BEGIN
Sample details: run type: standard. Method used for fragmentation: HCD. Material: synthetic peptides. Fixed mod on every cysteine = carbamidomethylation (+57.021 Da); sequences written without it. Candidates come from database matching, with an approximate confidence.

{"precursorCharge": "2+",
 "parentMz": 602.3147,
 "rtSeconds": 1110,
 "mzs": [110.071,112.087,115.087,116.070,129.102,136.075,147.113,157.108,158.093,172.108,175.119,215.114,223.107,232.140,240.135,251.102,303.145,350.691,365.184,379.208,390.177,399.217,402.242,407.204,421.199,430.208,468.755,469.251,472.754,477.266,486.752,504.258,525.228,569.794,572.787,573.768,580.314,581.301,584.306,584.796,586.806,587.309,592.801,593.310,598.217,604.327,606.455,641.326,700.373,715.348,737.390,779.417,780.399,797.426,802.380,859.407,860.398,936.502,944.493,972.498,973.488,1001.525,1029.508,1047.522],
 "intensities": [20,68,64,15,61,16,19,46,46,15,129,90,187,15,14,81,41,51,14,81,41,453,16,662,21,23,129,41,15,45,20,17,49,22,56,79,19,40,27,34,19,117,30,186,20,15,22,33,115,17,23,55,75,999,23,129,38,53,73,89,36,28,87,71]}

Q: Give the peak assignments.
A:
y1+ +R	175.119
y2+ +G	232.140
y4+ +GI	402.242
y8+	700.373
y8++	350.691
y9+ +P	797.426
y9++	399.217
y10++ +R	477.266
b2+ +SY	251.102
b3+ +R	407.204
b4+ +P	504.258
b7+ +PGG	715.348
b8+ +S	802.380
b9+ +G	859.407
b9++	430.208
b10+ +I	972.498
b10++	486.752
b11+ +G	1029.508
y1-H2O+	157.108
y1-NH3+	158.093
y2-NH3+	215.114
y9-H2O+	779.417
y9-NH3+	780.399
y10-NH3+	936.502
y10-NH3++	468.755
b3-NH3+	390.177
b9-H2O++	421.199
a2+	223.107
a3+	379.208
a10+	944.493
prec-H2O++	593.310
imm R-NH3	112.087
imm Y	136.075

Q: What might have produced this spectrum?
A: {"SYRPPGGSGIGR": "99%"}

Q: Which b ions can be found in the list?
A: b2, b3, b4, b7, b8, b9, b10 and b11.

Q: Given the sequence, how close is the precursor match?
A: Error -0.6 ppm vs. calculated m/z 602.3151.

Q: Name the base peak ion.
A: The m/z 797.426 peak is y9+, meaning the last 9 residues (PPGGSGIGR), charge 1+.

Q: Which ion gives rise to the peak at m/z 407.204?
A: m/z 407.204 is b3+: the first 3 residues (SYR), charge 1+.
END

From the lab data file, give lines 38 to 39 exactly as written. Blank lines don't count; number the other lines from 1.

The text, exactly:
a10+	944.493
prec-H2O++	593.310